Dea Tacita (“the silent goddess”) was a goddess of the dead in Roman mythology.
She was compared to the naiad Larunda in later times. On December 23, Dea Tacita was worshipped under this form at the Larentalia festival. A person requests “ut mutus sit Quartus” and “erret fugiens ut mus” in an inscription from Cambodunum in Raetia, invoking the goddesses Mutae Tacitae to kill the person they despise(“that Quartus be mute” and that he “wander, fleeing, like a mouse”). The dread of obscurity is personified in these quiet goddesses. Numa Pompilius attributed Tacita with his oracular vision and instructed the Romans to worship her, according to Plutarch, who refers to Tacita as a Muse.
Naiad, daughter of the river-dweller Almone, was originally called Lara or Lala, a name derived from the Greek λαλέω, “to talk, to chatter.” Because of her too much talking, she was punished by Jupiter, because she had revealed his intentions to Juno. Jupiter had her tongue cut out and entrusted her to Mercury to lead her to the Underworld. On the way, Mercury fell in love with her and Had carnal intercourse with her. From this act were born twins, the Lares compitales, who, in the religion of ancient Rome, were given the task of guarding the city streets.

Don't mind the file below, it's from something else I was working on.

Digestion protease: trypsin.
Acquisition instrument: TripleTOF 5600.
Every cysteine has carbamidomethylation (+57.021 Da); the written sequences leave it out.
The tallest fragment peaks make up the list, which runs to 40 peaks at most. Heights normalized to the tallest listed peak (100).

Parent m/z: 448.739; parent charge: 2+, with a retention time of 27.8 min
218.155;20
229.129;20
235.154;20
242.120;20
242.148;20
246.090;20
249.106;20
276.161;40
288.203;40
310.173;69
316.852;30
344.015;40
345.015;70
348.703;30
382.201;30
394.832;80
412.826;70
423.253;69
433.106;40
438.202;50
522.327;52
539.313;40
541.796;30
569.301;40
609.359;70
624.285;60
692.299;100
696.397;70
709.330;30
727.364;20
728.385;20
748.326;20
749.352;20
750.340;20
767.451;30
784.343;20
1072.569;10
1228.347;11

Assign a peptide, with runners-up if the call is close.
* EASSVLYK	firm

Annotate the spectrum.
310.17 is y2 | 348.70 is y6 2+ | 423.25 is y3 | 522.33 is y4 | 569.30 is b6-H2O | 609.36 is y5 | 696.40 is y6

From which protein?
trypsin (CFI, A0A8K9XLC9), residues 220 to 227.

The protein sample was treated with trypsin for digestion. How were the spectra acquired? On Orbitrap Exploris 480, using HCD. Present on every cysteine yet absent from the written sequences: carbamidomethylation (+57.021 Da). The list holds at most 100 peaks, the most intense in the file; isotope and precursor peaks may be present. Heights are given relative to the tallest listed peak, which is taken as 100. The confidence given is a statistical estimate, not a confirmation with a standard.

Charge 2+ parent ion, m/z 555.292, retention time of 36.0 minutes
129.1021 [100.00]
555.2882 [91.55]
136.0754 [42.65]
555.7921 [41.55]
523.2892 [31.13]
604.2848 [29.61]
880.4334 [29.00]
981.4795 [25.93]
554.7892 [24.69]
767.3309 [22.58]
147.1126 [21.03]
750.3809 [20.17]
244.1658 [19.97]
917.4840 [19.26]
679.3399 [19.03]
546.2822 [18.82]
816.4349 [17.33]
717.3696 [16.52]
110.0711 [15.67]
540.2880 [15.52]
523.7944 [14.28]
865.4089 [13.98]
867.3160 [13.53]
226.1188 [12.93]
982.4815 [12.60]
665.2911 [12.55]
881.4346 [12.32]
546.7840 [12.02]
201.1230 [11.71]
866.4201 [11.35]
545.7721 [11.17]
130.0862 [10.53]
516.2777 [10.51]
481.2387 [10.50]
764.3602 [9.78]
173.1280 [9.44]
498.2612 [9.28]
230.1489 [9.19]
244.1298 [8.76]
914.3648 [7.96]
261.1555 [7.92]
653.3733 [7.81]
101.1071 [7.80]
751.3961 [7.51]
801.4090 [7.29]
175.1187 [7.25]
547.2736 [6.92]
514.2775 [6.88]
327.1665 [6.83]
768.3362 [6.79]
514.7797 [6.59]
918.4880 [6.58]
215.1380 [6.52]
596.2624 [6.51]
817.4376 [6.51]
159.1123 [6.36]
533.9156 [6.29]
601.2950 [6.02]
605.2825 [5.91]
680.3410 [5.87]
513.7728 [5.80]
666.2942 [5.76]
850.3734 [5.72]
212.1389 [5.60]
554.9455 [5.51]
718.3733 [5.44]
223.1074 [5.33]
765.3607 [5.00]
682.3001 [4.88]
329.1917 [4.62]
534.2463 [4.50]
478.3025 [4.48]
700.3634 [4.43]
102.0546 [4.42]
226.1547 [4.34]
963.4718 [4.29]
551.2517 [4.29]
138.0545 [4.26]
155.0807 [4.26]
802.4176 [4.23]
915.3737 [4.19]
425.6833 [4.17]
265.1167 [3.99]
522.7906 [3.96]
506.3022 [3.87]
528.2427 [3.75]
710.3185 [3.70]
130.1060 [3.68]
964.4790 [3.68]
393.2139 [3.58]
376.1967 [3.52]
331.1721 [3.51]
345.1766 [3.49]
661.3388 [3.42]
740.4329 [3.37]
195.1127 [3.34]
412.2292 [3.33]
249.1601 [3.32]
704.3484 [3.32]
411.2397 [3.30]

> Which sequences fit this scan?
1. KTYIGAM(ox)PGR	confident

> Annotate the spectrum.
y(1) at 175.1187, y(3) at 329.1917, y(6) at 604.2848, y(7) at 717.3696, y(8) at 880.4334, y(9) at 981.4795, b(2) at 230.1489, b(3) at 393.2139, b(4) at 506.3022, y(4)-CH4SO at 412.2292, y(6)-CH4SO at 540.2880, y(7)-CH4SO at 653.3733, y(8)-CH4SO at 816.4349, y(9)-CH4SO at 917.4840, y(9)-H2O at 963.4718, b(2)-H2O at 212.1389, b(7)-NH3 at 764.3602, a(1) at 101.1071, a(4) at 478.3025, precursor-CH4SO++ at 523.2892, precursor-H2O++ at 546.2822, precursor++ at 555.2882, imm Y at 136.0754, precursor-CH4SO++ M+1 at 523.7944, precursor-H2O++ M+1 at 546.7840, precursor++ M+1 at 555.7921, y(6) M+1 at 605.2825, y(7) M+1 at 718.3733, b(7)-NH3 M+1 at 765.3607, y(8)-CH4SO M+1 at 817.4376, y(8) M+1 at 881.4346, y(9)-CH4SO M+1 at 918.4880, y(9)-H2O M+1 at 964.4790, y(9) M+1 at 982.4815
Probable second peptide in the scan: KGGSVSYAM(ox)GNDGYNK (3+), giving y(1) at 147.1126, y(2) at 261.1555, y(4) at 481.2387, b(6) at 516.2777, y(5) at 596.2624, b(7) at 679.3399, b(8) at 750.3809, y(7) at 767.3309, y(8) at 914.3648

As goddess of silence, Lala thus assumed the name Tacita Muta. Annual rites in her honor involved sprinkling the head of a fish with pitch, roasting it in wine, and drinking the resulting drink. It was a propitiatory rite to prevent the spread of slander in the city. The Romans combined this holiday with that of the Dead (the Feralia), both because Lara was the mother of the Lares and because, having her tongue cut off, the goddess was a symbol of death, characterized among other things by eternal silence.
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